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Bleaker outlook for containers, says analyst

Boston: World ocean container trade activity is increasingly reflecting the slowdown in economies other than the already-weak US economy, according to financial analysts Global Insight. The body has revised downwards it near-term estimates of ocean container trade from the "already-weak volumes" forecasted for 2008 and 2009 on the back of what it calls the "accelerated deterioration in the economies of some of the developed countries in Europe and Asia".

"We have been concerned with the growing number of economic indicators for the European Union that point to a greater loss of consumer confidence thant had been previously anticipated," says Paul Bingham, managing director of Global Insight's Trade and Transportation Group. "Indicators now suggest that the EU is headed towards recession. Industrial production in the Eurozone fell 1.9% in May, according to recent Eurostat data, the sharpest drop since 1992. In Germany, the government is warning that the economy could contract by as much as 1.5%, while both Italy and Greece have seen industrial production slump 6.2%."

As a result Global Insight now believes that the annual growth rate on Far East-to-Europe trade will be no more than 2% in 2008, with some further downside risk remaining. For the Mediterranean/Black Sea, trade growth will likely drop to less than 4%. It also believes that "2009 will remain weak, as the recessionary tendencies will be slow to work themselves through towards recovery".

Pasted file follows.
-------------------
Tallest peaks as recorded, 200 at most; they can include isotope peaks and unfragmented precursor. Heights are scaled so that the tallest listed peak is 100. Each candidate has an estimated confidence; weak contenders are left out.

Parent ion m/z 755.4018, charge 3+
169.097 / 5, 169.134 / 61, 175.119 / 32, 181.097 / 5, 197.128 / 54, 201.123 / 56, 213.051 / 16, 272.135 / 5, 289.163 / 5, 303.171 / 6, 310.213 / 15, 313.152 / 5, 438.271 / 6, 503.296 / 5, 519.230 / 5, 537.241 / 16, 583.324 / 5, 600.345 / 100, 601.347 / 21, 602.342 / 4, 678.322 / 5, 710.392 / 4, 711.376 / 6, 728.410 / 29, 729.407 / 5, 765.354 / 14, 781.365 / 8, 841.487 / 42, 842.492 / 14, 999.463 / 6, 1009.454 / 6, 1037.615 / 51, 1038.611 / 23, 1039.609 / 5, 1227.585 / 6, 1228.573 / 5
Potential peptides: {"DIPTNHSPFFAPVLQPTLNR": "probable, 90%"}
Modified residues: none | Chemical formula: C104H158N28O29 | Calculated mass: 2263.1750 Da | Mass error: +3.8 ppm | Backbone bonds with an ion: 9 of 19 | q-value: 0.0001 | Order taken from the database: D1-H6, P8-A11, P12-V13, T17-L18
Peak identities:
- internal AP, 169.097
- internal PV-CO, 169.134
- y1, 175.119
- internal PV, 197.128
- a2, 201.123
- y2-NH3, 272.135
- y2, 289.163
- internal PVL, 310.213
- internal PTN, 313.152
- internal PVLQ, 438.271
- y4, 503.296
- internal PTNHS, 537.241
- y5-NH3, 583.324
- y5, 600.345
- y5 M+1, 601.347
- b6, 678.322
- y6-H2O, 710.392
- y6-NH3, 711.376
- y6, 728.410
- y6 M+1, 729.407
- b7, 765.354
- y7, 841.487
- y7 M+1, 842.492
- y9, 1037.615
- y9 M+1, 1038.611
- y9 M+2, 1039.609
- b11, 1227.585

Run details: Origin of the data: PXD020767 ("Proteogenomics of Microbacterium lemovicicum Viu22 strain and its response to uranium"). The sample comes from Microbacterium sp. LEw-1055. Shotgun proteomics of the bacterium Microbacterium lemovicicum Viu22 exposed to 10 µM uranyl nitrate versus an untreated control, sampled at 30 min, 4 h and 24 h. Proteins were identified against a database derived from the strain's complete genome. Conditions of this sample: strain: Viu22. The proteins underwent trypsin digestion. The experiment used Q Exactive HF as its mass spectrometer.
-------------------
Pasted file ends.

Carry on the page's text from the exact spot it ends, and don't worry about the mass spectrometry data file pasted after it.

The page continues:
As regards US containerized imports Global Insight is now forecasting a decline of 8.2% in 2008, compared to a previous projection of a 7.1% decline. This revision is based mostly on a deteriorating outlook for imports through the Gulf ports.

One bright note, however, is the raising of the 2008 US export growth forecast from 17.7% to 22.6%. Major export destinations for which forecasts have been significantly raised upwards include Brazil, India, Indonesia, Malaysia, and South Korea. US containerised exports in first half 2008 grew 26.6% year-over-year but the that rate is expected to now slow, reflecting worsening production prospects in Europe and the appreciation of the US dollar.  [15/09/08]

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